Two experiments evaluated the dynamics of coral-macroalgal interactions in the non-MPA of Votua Village. In the first, Chlorodesmis fastigiata and Galaxaura filamentosa, which are allelopathic, predictably occur year-round on these reefs, and rapidly bleach several corals following contact , , were transplanted against five coral species (Acropora aspera, Montipora digitata, Pocillopora damicornis, Porites cylindrica, Porites lobata) in the field. These corals were abundant along the coast we studied and are within genera that vary in susceptibility to damage from macroalgal contact and allelopathy , .
One hundred colonies of each coral species with no signs of bleaching or tissue damage were chosen; photographs, including a numeric scale, were taken from the top and side of each coral, and colony surface area was estimated using Image J . Each of the 100 colonies was haphazardly assigned to one of the following five treatments: (n = 20 each): (1) addition of C. fastigiata, (2) addition of G. filamentosa, (3) addition of a plastic alga to control for shading and contact, (4) addition of a more abrasive control for physical contact (i.e. an artificial alga made of course wool), and (5) a non-manipulation control. Size of coral colonies varied, but variance was similar among treatments. Colony surface area ranged from 55–1,867 cm2 for A. aspera, 30–3,291 cm2 for M. digitata, 13–1659 cm2 for P. damicornis, 44–3,894 cm2 for P. cyllindrica, and 24–7,591 cm2 for P. lobata. In total, the experiment consisted of 20 colonies per treatment for each coral species, generating a total of 500 colonies across all coral species.
Galaxaura filamentosa was collected by detaching its main stalk at the base and Chlorodesmis fastigiata by chiselling off the substratum to which its matted base was attached. Algal size was representative of plants at our field site (∼6 cm tall×4 cm diameter for C. fastigiata and ∼20 cm tall×8 cm diameter for G. filamentosa). For inert controls, we assembled strips of plastic bags to approximate C. fastigiata and lengths of wool yarn to approximate G. filamentosa. A rubber band around the holdfast of each natural or artificial alga was attached to a 10 cm wire affixed to a large piece of rubble or other structure adjacent to each experimental coral colony. Treatments were attached upstream of each colony to assure consistent contact. Corals were observed 24 h and 48 h after treatment addition and then on the 2nd and 7th day of every week for 49 days. If damage occurred, corals were photographed, and damaged area assessed at 7–14 day intervals using Image J.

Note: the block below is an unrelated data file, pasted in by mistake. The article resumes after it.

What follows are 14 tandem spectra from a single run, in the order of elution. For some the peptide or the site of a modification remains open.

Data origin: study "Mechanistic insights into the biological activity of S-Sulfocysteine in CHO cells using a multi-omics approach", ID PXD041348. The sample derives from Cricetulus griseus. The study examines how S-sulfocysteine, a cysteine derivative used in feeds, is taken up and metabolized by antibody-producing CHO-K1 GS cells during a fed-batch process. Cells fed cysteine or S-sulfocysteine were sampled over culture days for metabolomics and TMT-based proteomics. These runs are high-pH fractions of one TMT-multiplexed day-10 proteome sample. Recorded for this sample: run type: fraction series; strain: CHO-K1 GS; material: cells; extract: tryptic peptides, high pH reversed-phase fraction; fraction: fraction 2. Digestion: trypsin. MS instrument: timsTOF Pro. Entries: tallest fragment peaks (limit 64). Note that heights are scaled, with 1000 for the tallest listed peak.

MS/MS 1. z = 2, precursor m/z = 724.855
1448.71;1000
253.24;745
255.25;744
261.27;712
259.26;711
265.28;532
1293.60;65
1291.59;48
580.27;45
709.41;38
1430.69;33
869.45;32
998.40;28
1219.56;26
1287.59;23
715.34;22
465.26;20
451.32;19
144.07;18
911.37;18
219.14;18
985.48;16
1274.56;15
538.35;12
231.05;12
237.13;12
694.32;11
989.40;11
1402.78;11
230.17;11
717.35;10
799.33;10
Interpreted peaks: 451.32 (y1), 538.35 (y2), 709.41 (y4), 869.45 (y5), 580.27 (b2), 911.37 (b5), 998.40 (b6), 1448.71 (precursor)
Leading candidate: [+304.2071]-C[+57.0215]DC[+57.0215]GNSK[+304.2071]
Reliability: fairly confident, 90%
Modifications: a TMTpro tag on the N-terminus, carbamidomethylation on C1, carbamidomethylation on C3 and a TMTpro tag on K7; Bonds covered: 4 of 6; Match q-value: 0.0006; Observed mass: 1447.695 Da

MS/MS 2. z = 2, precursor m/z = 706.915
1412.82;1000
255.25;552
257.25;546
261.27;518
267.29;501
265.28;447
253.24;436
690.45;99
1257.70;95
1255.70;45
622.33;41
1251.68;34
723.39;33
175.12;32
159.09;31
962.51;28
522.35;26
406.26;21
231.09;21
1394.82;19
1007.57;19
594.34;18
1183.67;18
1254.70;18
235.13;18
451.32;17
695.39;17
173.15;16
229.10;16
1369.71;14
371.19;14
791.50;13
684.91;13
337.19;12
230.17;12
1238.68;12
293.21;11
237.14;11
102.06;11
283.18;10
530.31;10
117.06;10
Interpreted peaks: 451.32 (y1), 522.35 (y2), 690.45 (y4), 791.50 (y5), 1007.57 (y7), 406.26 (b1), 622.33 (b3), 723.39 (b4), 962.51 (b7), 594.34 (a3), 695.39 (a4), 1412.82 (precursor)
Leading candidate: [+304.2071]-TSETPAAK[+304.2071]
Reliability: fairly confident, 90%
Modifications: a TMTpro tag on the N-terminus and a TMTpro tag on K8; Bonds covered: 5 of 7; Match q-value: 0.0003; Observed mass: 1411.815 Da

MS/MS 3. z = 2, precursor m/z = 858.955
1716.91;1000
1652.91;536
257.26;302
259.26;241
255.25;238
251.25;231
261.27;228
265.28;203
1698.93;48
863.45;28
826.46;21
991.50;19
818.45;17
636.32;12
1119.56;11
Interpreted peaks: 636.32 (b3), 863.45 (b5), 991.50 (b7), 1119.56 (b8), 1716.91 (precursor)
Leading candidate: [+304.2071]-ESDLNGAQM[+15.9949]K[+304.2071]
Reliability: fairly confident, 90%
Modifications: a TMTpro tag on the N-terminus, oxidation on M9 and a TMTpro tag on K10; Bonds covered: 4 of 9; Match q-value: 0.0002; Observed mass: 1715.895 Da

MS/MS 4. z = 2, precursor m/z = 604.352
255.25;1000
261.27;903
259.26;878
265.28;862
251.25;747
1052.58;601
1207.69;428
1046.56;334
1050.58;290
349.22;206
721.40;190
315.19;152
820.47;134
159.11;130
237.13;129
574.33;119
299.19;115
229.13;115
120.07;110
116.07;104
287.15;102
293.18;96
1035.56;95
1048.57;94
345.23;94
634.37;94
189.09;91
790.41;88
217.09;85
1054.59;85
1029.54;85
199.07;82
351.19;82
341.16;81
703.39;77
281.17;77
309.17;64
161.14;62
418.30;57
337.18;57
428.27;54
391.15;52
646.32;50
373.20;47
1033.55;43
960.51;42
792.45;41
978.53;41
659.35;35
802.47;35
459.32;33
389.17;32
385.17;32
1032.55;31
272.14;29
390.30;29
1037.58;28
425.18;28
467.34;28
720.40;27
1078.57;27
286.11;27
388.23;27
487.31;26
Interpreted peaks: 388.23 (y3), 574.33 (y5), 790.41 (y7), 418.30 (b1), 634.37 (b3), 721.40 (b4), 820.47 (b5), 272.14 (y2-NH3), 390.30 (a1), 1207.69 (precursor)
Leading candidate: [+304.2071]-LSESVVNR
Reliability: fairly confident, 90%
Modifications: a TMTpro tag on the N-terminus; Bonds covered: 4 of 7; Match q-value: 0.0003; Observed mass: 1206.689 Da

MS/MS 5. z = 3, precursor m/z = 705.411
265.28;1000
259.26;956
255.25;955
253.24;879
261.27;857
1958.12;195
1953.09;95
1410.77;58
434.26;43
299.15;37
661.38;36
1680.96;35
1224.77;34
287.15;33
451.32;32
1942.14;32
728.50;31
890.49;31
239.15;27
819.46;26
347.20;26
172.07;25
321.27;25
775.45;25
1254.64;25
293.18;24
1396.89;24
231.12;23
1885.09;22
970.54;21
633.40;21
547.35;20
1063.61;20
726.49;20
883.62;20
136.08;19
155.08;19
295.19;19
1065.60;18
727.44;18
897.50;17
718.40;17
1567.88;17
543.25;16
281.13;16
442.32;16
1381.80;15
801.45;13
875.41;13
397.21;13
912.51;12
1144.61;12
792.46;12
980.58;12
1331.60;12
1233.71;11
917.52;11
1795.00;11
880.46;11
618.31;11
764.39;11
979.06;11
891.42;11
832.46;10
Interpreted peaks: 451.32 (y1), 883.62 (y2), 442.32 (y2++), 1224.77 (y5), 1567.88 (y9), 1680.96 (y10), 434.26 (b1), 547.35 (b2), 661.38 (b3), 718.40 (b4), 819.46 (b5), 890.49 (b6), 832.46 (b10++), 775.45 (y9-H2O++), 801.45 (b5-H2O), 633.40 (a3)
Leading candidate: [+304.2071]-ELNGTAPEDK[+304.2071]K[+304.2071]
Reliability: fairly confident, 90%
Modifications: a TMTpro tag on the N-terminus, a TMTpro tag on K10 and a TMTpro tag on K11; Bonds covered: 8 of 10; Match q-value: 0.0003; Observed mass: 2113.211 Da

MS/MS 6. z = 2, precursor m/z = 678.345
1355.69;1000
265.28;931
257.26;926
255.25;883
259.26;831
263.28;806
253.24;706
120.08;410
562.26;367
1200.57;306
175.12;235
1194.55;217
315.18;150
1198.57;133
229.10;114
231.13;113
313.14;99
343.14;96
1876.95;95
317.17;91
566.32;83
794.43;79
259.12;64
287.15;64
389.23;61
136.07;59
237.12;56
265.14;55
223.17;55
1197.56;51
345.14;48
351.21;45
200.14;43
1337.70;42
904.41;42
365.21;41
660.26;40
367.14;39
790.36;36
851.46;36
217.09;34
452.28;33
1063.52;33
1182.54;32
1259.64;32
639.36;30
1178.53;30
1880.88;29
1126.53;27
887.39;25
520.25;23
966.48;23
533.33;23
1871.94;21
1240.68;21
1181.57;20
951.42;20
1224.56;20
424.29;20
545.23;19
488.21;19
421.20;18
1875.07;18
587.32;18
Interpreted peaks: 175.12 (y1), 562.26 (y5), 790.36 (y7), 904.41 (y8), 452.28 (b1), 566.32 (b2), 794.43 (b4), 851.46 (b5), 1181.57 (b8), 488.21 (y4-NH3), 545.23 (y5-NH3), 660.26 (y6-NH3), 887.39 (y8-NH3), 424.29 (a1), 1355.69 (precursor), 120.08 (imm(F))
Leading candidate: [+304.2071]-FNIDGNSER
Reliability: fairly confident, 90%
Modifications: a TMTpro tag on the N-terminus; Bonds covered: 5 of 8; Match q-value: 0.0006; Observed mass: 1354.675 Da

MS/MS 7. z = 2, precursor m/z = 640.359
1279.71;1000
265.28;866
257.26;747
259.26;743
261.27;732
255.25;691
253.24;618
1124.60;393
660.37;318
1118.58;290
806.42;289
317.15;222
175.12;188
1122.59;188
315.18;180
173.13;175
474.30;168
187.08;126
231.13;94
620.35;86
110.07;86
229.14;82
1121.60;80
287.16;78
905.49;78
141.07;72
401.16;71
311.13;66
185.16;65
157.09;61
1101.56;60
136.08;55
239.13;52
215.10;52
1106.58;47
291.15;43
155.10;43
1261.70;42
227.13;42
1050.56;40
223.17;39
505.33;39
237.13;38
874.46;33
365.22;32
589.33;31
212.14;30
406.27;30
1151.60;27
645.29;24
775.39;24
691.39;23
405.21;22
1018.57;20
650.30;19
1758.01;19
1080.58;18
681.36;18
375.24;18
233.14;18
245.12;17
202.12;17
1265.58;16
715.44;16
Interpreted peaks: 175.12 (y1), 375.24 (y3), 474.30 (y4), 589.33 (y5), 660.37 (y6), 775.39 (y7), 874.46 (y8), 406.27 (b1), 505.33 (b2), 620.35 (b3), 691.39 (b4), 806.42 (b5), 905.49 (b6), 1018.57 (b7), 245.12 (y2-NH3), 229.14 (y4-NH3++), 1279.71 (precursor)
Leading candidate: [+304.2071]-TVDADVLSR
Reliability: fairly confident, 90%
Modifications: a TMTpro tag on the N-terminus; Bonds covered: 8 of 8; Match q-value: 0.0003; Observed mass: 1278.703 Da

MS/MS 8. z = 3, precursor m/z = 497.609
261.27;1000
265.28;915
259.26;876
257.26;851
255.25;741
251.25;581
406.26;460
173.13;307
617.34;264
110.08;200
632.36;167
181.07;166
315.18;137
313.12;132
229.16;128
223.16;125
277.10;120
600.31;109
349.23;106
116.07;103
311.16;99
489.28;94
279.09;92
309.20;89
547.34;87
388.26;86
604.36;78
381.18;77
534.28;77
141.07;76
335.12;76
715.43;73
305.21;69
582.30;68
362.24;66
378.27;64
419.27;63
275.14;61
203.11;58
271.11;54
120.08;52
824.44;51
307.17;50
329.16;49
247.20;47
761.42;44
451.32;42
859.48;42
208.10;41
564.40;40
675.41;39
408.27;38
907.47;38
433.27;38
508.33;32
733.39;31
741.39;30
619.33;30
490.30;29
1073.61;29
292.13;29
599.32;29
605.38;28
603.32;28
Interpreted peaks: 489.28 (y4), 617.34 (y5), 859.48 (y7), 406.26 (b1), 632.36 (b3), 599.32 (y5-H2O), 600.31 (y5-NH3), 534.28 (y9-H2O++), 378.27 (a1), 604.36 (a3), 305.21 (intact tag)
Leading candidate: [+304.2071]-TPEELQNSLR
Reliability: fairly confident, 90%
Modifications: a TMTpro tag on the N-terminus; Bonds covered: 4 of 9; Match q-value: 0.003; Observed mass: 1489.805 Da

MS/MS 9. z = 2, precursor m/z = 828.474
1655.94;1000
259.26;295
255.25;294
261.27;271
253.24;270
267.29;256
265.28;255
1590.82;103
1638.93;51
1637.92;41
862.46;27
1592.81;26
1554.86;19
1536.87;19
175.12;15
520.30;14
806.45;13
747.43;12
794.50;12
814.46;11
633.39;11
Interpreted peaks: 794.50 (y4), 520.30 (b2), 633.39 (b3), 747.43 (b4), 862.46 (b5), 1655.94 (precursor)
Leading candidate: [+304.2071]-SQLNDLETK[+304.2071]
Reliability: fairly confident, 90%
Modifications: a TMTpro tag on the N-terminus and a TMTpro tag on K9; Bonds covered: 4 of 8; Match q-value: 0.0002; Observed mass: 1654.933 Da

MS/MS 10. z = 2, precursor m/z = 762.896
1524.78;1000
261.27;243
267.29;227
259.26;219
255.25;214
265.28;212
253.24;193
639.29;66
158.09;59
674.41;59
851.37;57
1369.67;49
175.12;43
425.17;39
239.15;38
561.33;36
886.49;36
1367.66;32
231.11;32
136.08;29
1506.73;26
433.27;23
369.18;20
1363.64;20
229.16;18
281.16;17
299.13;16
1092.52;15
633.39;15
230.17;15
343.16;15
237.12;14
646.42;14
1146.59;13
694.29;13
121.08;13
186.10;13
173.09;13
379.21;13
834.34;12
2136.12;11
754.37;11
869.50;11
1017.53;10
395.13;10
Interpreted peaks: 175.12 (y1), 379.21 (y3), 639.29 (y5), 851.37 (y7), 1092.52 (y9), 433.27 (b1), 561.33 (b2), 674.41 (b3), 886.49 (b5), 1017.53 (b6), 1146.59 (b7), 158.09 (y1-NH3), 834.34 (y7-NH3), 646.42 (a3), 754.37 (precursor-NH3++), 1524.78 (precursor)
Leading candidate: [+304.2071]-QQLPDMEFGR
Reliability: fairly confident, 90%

The second experiment assessed coral recovery after removal of allelopathic macroalgae. Thirty colonies of Pocillopora damicornis and 30 of Porites lobata showing damage due to contact with Galaxaura filamentosa were located, and 15 of each species assigned to: (1) macroalgal removal or (2) macroalgal retention (control). Each coral was photographed periodically over 42 days to determine coral condition. Change in area damaged was assessed using Image J. Living corals in contact with Chlorodesmis fastigiata were rare at this site, preventing an experiment with this species.
Statistical evaluations were conducted in R 3.0.1 , except for G tests and calculations of selectivity indices and associated confidence intervals (see below), which were conducted using Excel and resampling add-in version 4.0. Two-way ANOVA (with site and protection status as fixed factors) evaluated differences between MPAs and non-MPAs and among sites for: 1) coral and macroalgal cover, 2) density and frequency of coral-macroalgal contacts (using the number of contacts per transect as the dependent variable), and 3) herbivorous fish biomass (with biomass as dependent variable). Data were log transformed to meet assumptions of normality and homoscedasticity.